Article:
Not Just Toronto Proper – All 905 Areas

Satellite cities certainly haven’t been spared the meteoric price increases that have been seen in Southern Ontario’s desirable locations over recent years. Our friends at Re/Max tend to know their stuff, and they’ve shared that the TRREB that in all 60 areas of Greater Toronto and the ‘Golden Horseshoe’ there were only six had detached homes on the market and priced at less than $1 million. Whether or not that’s in a buyer’s or seller’s market is irrelevant at that point. It’s going to be very good for one side, and really not appealing at all for the other.

Overall home sales in Toronto exceeded 70,000 between January and June, working out to the strongest first half ever for the TRREB, and going way past record levels set in previous years. Without a serious influx of new listings to ease the upward pressure on pricing in the coming months, it is projected that the market will likely stay on this upward trajectory.

There were 11,297 active listings in the first half of the year, but that was down 35% from the 10-year average of 17,260 and in large part a reflection of the ‘cool down’ seen in real estate across the country through April and May. But this is countered by a 97% of TRREB areas. Almost half of those areas saw values go up nearly 25% year-over-year.

Certain trends are showing that first-time homebuyers are leaving Toronto to buy homes further away, and then move-up buyers are doing the same but often staying in certain areas and buying homes of higher value after selling their previous homes. Increased transit options and hybrid work schedules have made these sorts of relocations even more possible. This goes along with first-time homebuyers who are expanding their horizons mostly of a desire to get into the market before prices increase even further. Communities in Durham, Peel, Dufferin County and the most northern part of York Region have been the primary beneficiaries of this when it comes to properties sold to new owners.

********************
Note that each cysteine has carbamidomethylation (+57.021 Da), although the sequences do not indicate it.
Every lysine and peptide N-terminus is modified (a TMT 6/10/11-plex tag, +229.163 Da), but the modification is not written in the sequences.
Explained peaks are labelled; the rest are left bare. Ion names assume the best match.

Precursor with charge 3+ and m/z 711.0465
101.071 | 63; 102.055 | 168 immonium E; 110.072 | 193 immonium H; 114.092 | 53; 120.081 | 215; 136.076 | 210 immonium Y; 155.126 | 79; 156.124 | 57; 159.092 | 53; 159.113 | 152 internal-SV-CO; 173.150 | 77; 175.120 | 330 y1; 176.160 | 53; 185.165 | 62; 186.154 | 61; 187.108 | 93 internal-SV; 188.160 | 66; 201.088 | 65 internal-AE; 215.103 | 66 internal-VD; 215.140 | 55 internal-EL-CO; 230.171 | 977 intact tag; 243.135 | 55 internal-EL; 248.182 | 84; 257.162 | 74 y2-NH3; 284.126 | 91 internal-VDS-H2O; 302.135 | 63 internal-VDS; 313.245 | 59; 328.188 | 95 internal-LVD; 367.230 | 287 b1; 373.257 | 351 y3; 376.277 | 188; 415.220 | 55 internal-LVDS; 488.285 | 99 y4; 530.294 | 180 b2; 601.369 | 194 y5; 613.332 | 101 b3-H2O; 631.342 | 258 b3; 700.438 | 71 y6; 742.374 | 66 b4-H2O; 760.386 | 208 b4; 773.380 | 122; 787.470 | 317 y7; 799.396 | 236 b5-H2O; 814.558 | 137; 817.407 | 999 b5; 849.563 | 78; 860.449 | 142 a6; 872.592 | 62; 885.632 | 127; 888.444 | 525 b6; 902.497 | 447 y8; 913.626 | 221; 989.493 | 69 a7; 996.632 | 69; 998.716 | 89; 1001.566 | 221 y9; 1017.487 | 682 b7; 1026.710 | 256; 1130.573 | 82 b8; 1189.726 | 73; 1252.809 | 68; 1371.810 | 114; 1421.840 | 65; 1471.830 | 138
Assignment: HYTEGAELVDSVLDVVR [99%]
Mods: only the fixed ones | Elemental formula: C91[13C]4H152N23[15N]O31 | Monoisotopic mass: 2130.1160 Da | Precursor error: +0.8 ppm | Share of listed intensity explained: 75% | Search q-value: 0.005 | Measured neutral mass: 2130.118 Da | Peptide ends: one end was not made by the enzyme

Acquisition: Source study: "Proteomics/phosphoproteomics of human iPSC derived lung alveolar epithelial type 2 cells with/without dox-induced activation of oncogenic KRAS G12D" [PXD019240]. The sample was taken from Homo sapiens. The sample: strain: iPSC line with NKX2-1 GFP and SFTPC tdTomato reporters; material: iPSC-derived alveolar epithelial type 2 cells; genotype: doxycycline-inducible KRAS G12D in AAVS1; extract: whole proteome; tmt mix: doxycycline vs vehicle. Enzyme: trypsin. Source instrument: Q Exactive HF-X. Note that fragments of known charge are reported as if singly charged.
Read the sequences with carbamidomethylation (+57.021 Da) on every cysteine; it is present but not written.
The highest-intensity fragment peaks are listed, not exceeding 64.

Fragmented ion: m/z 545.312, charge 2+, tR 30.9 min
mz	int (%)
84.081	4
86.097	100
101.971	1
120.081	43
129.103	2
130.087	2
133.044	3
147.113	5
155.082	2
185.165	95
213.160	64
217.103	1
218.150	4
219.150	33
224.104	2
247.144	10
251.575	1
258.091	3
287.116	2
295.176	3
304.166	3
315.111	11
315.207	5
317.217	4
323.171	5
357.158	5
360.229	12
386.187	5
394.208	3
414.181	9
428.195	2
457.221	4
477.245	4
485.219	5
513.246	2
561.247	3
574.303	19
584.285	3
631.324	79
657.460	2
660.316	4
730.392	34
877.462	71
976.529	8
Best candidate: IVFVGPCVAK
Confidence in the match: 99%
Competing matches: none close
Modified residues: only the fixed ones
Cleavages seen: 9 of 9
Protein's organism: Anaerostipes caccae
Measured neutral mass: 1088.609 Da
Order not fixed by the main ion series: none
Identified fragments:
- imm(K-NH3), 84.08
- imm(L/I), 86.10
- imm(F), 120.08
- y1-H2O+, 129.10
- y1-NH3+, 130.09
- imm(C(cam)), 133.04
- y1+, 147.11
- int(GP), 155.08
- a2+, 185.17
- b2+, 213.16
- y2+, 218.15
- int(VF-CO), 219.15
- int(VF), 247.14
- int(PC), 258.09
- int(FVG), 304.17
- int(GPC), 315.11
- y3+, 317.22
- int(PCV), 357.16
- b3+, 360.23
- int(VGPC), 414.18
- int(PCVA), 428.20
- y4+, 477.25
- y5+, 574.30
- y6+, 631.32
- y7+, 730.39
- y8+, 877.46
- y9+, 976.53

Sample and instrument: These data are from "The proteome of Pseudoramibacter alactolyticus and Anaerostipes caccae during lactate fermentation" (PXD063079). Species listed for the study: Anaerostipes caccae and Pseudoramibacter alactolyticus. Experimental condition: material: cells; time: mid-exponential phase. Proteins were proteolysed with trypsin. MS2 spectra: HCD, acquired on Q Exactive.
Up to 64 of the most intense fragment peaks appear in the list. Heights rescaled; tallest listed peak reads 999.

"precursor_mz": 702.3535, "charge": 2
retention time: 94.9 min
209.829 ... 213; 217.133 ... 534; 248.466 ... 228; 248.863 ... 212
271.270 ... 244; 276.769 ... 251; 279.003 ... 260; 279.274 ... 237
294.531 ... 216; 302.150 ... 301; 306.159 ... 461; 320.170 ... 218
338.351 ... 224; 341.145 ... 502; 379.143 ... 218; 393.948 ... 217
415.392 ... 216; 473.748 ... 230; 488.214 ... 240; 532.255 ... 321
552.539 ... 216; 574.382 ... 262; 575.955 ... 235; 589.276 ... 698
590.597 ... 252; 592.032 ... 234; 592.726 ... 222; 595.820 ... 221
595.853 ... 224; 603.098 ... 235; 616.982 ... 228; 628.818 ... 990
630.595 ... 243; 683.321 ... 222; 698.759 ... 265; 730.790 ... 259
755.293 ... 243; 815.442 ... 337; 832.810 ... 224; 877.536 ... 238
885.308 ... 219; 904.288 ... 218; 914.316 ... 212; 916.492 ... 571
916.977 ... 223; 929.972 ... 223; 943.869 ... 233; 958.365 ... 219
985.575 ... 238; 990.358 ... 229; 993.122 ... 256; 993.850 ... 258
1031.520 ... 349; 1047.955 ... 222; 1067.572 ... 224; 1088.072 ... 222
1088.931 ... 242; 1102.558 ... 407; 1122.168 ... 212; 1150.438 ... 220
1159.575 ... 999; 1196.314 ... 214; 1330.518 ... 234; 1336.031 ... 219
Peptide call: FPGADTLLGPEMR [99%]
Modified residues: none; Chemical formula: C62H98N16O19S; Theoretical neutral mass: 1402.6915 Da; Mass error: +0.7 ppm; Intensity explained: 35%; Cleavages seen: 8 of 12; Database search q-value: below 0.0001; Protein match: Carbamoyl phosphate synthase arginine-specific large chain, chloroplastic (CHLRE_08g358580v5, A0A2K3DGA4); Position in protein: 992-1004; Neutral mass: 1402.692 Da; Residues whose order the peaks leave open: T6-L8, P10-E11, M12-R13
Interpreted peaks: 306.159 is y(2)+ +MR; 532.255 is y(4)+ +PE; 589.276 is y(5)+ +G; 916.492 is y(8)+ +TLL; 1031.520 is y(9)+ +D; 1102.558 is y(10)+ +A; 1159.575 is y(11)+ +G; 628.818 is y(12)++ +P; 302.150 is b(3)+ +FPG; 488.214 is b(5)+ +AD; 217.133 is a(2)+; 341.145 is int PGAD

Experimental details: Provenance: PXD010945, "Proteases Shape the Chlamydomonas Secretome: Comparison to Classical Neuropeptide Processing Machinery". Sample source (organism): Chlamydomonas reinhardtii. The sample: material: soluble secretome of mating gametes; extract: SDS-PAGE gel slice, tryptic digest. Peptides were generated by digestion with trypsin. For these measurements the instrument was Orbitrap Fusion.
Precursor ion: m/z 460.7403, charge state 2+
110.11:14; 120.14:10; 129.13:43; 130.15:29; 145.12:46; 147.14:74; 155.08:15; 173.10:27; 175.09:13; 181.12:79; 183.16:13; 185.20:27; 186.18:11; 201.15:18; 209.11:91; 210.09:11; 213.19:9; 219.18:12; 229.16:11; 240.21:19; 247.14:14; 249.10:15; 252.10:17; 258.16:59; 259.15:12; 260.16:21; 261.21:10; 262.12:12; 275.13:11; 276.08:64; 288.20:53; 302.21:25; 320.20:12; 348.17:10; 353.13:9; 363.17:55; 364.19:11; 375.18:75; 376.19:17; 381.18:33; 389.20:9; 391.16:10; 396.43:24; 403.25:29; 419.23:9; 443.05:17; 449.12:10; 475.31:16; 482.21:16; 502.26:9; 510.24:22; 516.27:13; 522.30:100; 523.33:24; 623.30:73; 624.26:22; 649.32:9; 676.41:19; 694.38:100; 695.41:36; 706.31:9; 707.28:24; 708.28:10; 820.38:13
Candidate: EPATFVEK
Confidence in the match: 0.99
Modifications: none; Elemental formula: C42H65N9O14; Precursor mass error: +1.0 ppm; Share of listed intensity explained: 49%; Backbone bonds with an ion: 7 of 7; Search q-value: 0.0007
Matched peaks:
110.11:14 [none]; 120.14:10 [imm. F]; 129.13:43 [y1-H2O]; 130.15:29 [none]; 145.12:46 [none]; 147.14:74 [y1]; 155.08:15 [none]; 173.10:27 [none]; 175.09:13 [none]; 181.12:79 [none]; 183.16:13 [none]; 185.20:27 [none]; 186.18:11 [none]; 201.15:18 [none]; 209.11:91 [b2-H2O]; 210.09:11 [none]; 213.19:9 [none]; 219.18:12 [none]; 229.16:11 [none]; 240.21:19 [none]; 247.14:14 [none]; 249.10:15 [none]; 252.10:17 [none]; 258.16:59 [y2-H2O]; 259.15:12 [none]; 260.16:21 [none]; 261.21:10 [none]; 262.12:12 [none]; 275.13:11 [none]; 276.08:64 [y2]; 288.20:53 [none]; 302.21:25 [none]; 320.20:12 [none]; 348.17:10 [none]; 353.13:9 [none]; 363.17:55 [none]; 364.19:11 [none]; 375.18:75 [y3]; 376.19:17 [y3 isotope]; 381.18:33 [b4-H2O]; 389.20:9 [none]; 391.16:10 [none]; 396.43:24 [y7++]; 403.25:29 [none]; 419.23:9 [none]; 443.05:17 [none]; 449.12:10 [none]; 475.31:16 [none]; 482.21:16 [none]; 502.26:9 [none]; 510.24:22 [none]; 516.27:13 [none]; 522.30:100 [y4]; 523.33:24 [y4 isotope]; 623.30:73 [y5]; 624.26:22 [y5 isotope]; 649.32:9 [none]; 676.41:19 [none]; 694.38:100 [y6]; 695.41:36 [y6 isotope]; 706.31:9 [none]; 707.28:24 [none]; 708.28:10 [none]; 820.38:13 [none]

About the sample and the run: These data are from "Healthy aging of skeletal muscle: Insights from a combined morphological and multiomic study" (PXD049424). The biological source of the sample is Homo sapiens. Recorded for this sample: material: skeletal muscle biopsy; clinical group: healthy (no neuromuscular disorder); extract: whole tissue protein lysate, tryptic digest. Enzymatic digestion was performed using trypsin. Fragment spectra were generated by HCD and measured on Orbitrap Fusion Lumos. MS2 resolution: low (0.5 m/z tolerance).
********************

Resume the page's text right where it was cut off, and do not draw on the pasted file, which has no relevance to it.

There’s no denying first-time homebuyers are struggling with what supply and demand is doing to median home prices, while existing homeowners have been enjoying equity gains that have gone up immensely over the past 2+ years. Move-up buyers are taking advantage of lower interest rates and those equity gains to trade up to larger homes or neighbourhoods closer to the downtown core.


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1 in 10 Homeowners in Canada’s 3 Biggest Cities Own Multiple Properties

Published August 16, 2021 by Real Estate Leads

Having a homeowner own more than one home would not be especially noteworthy if the prices for real estate in Canada’s big cities hadn’t exploded over the last decade. This is especially true for detached homes, and yet interestingly many of these homeowners we are talking about here have detached homes to go along with the detached home that’s their primary residence. Needless to say that’s doing wonders for the accumulation of equity, and it’s something interesting to note that around 1 in every 10 homeowners in Vancouver, Toronto, and Montreal own more than one property.

It also goes without saying that these will be the exact type of clients that real estate agents will be keen to work with, and especially if they are homeowners who have the financial means of acquiring other property to use as investments. The reality, however, is that it is in these 3 locations and other big metro areas in Canada where more and more real estate agents are entering the profession given what can be made in commissions on sales of houses that often sell for way above asking.